It’s excessive to require 1,500 hours for co-pilots
After reading comments by Reps. Brian Higgins and Chris Collins in the March 8 Buffalo News regarding Flight 3407, I must respond. The 1,500-hour requirement for airline co-pilot employment is, in fact, excessive; 1,000 hours should suffice. The two main causes of the crash were lack of cockpit discipline and failure to employ proper procedures to recover from the crew-induced emergency.
This crash would likely have happened no matter how much flight time the crew had accumulated. The pilot and co-pilot were undisciplined and ill-trained. In-flight discipline is not dependent on accumulated flight hours. It is a cultural installation of the profession at large and of the specific airline. Neither is the ability to recognize and recover from an abnormal flight situation something that is learned in day-to-day airline operations. Contrary to Collins’ assertion, those skills are not learned in an aircraft, but in state-of-the-art flight simulators that are specifically designed and used for training in emergency procedures.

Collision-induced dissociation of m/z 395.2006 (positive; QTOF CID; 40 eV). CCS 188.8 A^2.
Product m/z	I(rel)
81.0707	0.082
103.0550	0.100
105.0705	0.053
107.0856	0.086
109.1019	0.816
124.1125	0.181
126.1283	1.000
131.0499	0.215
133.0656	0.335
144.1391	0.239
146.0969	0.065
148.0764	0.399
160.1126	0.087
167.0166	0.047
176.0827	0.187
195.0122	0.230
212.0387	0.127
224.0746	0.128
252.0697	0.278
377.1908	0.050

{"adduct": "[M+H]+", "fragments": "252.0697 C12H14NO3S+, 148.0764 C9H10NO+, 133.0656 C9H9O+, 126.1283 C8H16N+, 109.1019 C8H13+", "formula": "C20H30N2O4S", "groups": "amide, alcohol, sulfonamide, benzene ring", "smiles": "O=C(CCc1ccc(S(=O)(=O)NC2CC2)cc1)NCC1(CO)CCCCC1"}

Higgins “algebra test” comment is faulty logic at best – no one claimed flight hours aren’t essential; they just don’t happen to be the solution to this problem. The logical solution is to increase the requirement for simulator training. With all due respect to their collective aviation experience, I suggest Higgins and Collins need better-informed arguments to support their opinions.
Colonel, U.S. Air Force (Retired)
Captain, Continental Airlines (Retired)